The Grammys pull a “Heist” on rap fans

Lots of shade thrown about these guys at the 2014 Grammys. Photo from Rolling Stone.

Sunday night, hip-hop was in outrage on Twitter. And while you were sitting peacefully watching TV and procrastinating on homework, “real” rap fans reached their limit.

Yesterday brought us another year of “Music’s Biggest Night” in the Grammy Awards, an annual award show that in the past has been seen as a credible source to honor the year’s best. Among many great performances, Macklemore and Ryan Lewis gave a beautiful performance featuring 33 couples of different ages, races, and orientations being married by Queen Latifah, who apparently is an ordained wedding officiate.

The performance for “Same Love,” a single discussing the rapper’s pro marriage equality stance and homophobia in hip-hop, also featured the original artist that inspired the song, Mary Lambert. Madonna, for reasons yet known, also performed with them.

Photo Jan 27, 1 52 38 PM

Photo from Twitter.

Macklemore and Ryan Lewis first gained mainstream attention after the video for “Thrift Shop” went viral, and they later released continuous hits with singles like “Can’t Hold Us” and “Same Love.” All of these singles were found on 2012’s “The Heist,” an interesting and diverse rap album that received generally favorable reviews from critics.

Due to its daring social commentary, it gained much media attention and popularity, as well as snubs from the Grammys rap committee. The selection committee tried to keep the duo from any rap related nominations and placed them in pop categories instead, but were ultimately overruled by the general committee.

Addressing the “Best Rap Album” category, Macklemore himself commented that the honor should go to Kendrick Lamar. But “Best Rap Album,” “Best Rap Performance,” and “Best Rap Song” were all awarded to Macklemore and Ryan Lewis. Hip-hop fans on social media saw this as a slap in the face. Though the two made a powerful stance on a much buzzed about social issue, the critical and public acclaims of “Yeezus” and more so “good kid, m.A.A.d city” made them obvious wins.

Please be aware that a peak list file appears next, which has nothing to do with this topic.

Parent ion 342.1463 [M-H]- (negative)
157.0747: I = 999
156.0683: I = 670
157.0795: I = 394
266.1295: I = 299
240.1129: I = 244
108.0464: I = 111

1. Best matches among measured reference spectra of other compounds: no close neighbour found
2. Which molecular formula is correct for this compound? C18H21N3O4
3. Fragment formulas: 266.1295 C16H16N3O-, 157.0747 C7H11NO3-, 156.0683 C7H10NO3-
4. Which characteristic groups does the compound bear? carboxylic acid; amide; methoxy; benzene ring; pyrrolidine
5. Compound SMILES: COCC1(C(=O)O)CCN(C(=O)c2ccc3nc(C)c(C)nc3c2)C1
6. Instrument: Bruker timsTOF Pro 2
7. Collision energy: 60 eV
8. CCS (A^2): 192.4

The loss was all hip-hop fans could take. Despite controversy, the album was in great company, with critically acclaimed albums like Drake’s “Nothing Was The Same,” Kanye West’s “Yeezus,” and Kendrick Lamar’s “good kid, m.A.A.d city.” Kanye West’s release earned rave reviews from music critics and publications such as Spin, Complex, The A.V. Club and TIME, who saw the album as the best of 2013.

Kendrick Lamar’s release was met with similarly universal acclaim and made year’s best lists in 2012 from both mainstream critics and the hip-hop community, many of whom called it a “classic,” setting Lamar in the forefront of a new generation of extremely talented lyricists.

Macklemore apologized to Kendrick Lamar in a text because he is SUCH a good friend. Photo from Instagram.

With all of the media attention, critical acclaim and year-end lists, you would think the category would be aired during the actual ceremony. It’s not.

The first time a rap award was presented was during the 31st year of the ceremony to The Fresh Prince (a.k.a. Will Smith) and DJ Jazzy Jeff for “Parents Just Don’t Understand,” but it has yet to be televised.

The only rap related category that you can see presented during the live show is “Best Rap/Sung Collaboration,” awarded to the same artist who won last year, Jay-Z, for his “Holy Grail” collaboration with the incomparable Justin Timberlake. Jay-Z’s album “Magna Carta…Holy Grail” was a huge commercial success, and was nominated for the rap album category as well.

When you consider the commercial success of all the nominated albums, you may see why certain albums get nominated and why certain albums win. The Grammys claim to make award decisions based on “artistic achievement, technical proficiency and overall excellence in the recording industry, without regard to album sales or chart position.” But to some, the Grammys have grown into a ceremony that hand out awards based far too much on popularity than “excellence.”

Many rap fans haven’t agreed with the Grammys’ rap related decisions since Kanye West’s Album of the Year snub in 2010 for “My Beautiful Dark Twisted Fantasy.” Fans of rap, among many genres, have come to the conclusion that they should no longer watch the ceremony anymore, even if Sir Paul McCartney is performing. It’s just not worth it anymore.

Did you throw some shade over the Grammy wins last night? Tweet at us @Speakeasymag!

One thought on “The Grammys pull a “Heist” on rap fans

  1. Pingback: What would Walt think? Disney Channel debuts same-sex couple – Speakeasy Magazine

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